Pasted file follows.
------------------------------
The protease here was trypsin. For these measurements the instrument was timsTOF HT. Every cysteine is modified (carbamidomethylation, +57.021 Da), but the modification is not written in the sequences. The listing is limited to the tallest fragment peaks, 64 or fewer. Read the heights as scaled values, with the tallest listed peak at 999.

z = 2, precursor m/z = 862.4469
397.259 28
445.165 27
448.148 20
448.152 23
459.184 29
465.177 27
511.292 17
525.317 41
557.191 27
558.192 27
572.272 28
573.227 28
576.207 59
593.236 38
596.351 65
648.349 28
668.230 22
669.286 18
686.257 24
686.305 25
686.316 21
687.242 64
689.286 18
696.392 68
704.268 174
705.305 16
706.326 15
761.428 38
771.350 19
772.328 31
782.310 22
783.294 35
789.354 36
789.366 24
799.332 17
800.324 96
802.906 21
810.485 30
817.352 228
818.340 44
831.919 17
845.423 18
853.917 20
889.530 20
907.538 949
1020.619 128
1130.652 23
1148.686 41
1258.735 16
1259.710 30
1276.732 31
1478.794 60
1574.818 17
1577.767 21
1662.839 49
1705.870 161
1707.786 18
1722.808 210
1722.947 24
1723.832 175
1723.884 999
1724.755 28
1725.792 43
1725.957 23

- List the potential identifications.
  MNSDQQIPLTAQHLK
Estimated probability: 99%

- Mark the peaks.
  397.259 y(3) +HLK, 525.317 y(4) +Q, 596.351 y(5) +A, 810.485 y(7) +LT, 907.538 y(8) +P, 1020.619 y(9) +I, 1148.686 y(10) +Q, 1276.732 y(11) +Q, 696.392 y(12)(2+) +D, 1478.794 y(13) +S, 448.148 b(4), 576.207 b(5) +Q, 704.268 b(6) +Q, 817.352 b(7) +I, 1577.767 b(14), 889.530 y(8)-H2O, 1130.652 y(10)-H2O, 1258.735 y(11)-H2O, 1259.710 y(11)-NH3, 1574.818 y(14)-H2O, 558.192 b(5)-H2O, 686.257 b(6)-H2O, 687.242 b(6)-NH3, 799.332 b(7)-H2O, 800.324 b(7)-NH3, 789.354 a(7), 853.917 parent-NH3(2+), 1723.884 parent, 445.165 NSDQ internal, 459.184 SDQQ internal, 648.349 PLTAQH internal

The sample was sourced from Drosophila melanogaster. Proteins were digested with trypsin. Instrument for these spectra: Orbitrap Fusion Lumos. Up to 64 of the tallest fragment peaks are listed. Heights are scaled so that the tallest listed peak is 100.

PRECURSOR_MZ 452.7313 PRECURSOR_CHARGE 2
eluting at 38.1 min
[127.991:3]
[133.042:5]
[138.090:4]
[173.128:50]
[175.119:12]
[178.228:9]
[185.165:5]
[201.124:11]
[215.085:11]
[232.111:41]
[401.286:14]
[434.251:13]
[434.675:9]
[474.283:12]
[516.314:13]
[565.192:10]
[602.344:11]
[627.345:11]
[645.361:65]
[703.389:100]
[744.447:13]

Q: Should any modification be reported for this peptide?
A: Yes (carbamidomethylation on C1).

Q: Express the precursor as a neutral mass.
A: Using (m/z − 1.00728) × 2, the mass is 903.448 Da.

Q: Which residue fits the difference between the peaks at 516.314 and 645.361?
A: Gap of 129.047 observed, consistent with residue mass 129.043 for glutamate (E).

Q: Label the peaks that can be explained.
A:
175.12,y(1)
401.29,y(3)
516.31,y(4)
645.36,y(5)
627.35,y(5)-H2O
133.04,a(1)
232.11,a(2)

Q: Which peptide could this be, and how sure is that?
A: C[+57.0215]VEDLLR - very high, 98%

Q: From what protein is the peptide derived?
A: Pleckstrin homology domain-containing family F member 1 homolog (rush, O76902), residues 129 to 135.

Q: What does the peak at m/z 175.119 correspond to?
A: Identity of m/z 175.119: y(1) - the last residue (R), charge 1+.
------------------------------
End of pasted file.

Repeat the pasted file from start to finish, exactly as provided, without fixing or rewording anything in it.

The protease here was trypsin. For these measurements the instrument was timsTOF HT. Every cysteine is modified (carbamidomethylation, +57.021 Da), but the modification is not written in the sequences. The listing is limited to the tallest fragment peaks, 64 or fewer. Read the heights as scaled values, with the tallest listed peak at 999.

z = 2, precursor m/z = 862.4469
397.259 28
445.165 27
448.148 20
448.152 23
459.184 29
465.177 27
511.292 17
525.317 41
557.191 27
558.192 27
572.272 28
573.227 28
576.207 59
593.236 38
596.351 65
648.349 28
668.230 22
669.286 18
686.257 24
686.305 25
686.316 21
687.242 64
689.286 18
696.392 68
704.268 174
705.305 16
706.326 15
761.428 38
771.350 19
772.328 31
782.310 22
783.294 35
789.354 36
789.366 24
799.332 17
800.324 96
802.906 21
810.485 30
817.352 228
818.340 44
831.919 17
845.423 18
853.917 20
889.530 20
907.538 949
1020.619 128
1130.652 23
1148.686 41
1258.735 16
1259.710 30
1276.732 31
1478.794 60
1574.818 17
1577.767 21
1662.839 49
1705.870 161
1707.786 18
1722.808 210
1722.947 24
1723.832 175
1723.884 999
1724.755 28
1725.792 43
1725.957 23

- List the potential identifications.
  MNSDQQIPLTAQHLK
Estimated probability: 99%

- Mark the peaks.
  397.259 y(3) +HLK, 525.317 y(4) +Q, 596.351 y(5) +A, 810.485 y(7) +LT, 907.538 y(8) +P, 1020.619 y(9) +I, 1148.686 y(10) +Q, 1276.732 y(11) +Q, 696.392 y(12)(2+) +D, 1478.794 y(13) +S, 448.148 b(4), 576.207 b(5) +Q, 704.268 b(6) +Q, 817.352 b(7) +I, 1577.767 b(14), 889.530 y(8)-H2O, 1130.652 y(10)-H2O, 1258.735 y(11)-H2O, 1259.710 y(11)-NH3, 1574.818 y(14)-H2O, 558.192 b(5)-H2O, 686.257 b(6)-H2O, 687.242 b(6)-NH3, 799.332 b(7)-H2O, 800.324 b(7)-NH3, 789.354 a(7), 853.917 parent-NH3(2+), 1723.884 parent, 445.165 NSDQ internal, 459.184 SDQQ internal, 648.349 PLTAQH internal

The sample was sourced from Drosophila melanogaster. Proteins were digested with trypsin. Instrument for these spectra: Orbitrap Fusion Lumos. Up to 64 of the tallest fragment peaks are listed. Heights are scaled so that the tallest listed peak is 100.

PRECURSOR_MZ 452.7313 PRECURSOR_CHARGE 2
eluting at 38.1 min
[127.991:3]
[133.042:5]
[138.090:4]
[173.128:50]
[175.119:12]
[178.228:9]
[185.165:5]
[201.124:11]
[215.085:11]
[232.111:41]
[401.286:14]
[434.251:13]
[434.675:9]
[474.283:12]
[516.314:13]
[565.192:10]
[602.344:11]
[627.345:11]
[645.361:65]
[703.389:100]
[744.447:13]

Q: Should any modification be reported for this peptide?
A: Yes (carbamidomethylation on C1).

Q: Express the precursor as a neutral mass.
A: Using (m/z − 1.00728) × 2, the mass is 903.448 Da.

Q: Which residue fits the difference between the peaks at 516.314 and 645.361?
A: Gap of 129.047 observed, consistent with residue mass 129.043 for glutamate (E).

Q: Label the peaks that can be explained.
A:
175.12,y(1)
401.29,y(3)
516.31,y(4)
645.36,y(5)
627.35,y(5)-H2O
133.04,a(1)
232.11,a(2)

Q: Which peptide could this be, and how sure is that?
A: C[+57.0215]VEDLLR - very high, 98%

Q: From what protein is the peptide derived?
A: Pleckstrin homology domain-containing family F member 1 homolog (rush, O76902), residues 129 to 135.

Q: What does the peak at m/z 175.119 correspond to?
A: Identity of m/z 175.119: y(1) - the last residue (R), charge 1+.